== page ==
James is, at first glance, a respectable love interest.  He’s gorgeous, he exudes wealth, and, unlike many men who fit this description, he’s looking for a wife.  James is, however, exceptionally moody and a bit too alpha for my tastes.  (What happened to love interests like Julian Lefray?)  You see, James thinks that the best way to win Brooke over in an argument is to forcibly kiss her until she acquiesces.  He also mopes around and cuts off communication for days or weeks at a time when Brooke does something he doesn’t like.  It just didn’t sit right with me, but he does improve by the end of the book.

This was such a 180 from what I’m used to by this author.  It was good enough, but after a (mostly) solid string of five-star books by R.S. Grey, I was pretty disappointed to not love this one.  In the end, it’s a 2.5, but I’ll round it up to three.

Final rating: ★★★☆☆

Gift guide: Recent favorites!

It’s getting to be that time of year where I’m knee-deep in Christmas shopping.  While I’m still sorting out ideas of what to get for my coworkers, my friends, my mom, and my boyfriend, I thought I’d try to provide some inspiration for you by listing a few of the things that I’ve been obsessed with lately.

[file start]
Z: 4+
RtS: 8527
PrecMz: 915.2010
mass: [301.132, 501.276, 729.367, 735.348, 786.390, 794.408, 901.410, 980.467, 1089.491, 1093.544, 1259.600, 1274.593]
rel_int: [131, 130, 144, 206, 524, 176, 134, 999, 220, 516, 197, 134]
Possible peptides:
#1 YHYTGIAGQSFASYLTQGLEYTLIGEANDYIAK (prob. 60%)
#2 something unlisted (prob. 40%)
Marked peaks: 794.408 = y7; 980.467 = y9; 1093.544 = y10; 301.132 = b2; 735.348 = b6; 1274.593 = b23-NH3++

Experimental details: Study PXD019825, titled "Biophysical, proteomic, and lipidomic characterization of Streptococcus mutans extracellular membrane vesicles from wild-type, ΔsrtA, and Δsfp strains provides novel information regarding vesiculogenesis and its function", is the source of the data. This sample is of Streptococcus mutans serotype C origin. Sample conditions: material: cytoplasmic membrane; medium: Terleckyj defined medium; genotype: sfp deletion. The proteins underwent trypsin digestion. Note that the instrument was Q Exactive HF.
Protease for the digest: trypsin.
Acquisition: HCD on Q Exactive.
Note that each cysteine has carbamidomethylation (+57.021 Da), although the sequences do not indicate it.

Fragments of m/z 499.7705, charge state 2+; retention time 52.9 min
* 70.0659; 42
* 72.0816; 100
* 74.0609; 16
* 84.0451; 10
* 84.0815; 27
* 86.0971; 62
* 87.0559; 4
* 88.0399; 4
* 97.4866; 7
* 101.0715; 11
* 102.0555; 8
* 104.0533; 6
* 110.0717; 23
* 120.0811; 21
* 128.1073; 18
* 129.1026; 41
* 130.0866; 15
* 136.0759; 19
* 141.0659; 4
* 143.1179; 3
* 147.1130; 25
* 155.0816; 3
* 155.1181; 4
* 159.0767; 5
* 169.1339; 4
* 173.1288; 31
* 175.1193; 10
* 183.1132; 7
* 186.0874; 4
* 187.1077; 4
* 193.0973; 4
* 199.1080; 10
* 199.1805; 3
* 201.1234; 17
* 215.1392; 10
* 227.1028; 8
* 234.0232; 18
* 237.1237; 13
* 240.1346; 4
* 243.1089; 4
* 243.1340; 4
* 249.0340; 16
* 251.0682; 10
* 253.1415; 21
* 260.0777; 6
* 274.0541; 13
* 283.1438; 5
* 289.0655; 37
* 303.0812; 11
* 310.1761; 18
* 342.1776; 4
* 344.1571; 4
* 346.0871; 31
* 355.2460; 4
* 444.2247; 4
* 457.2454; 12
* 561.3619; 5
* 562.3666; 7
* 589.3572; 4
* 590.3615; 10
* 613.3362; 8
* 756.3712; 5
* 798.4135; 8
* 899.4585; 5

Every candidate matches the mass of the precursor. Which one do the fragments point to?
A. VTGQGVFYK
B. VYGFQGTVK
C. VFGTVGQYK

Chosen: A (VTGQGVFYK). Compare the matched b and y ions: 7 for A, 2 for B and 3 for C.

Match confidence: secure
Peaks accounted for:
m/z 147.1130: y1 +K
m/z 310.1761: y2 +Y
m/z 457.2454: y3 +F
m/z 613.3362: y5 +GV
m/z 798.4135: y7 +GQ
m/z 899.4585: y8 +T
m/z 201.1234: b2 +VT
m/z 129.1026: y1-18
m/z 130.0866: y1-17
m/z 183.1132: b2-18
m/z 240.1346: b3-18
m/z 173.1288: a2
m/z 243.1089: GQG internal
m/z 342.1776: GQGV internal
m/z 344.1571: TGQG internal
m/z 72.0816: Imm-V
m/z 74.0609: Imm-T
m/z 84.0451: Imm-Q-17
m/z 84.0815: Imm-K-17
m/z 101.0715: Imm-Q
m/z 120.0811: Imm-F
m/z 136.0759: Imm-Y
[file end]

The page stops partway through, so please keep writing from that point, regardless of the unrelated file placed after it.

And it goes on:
Don’t worry, this post isn’t sponsored by anybody and the only thing I get if you purchase anything from these links is the satisfaction of helping.


This 2018 planner from Paper Source. I love planners.  I love writing everything down that needs to be done and then checking it off.  I need to write down the ARCs I have and when the reviews are due by.  I like to keep track of how much I liked and disliked the books that I’ve read so that I don’t post three straight weeks of negative reviews.  I need some help keeping track of my reading challenges.  Not only is this planner super cute, but it’s also super functional and I can’t wait to use it.

Of course, I just paid $32.95 + tax in the store but it’s on sale for $24.71 on the Paper Source website.


These food stickers from Hobby Lobby.  I actually don’t shop at Hobby Lobby very often (or ever) since I have an ideological opposition to the way they choose to run their business (but hey, that’s for a different post) but my mom got me these adorable stickers and they are just. so. cute.  There’s actually a sticker that says I wish I was full of tacos instead of emotions and isn’t that the truth.


I actually bought this Lush Charity Pot quite awhile ago, and then it got shuffled in with other cosmetics that I never really use and I only just found it earlier this week.  Um, it smells so good.  Like, if you told me that you were giving me a “delicately floral perfume of ylang-ylang and rosewood oils” I would probably think that you were crazy, but it is amazing.  It’s also really nicely hydrating, and the best part is that 100% of the purchase price benefits a different charity.  (They’re labeled so you know who you’re supporting.)  Mine supports the Garden State Equality Education Fund, which is an LGBT organization here in New Jersey.

So, there you have it!  Three great gift ideas for different people in your life.  (Or for yourself.)  I hope this helped at least a little bit, and I’ll try to keep this going to give you more ideas as the season rolls along.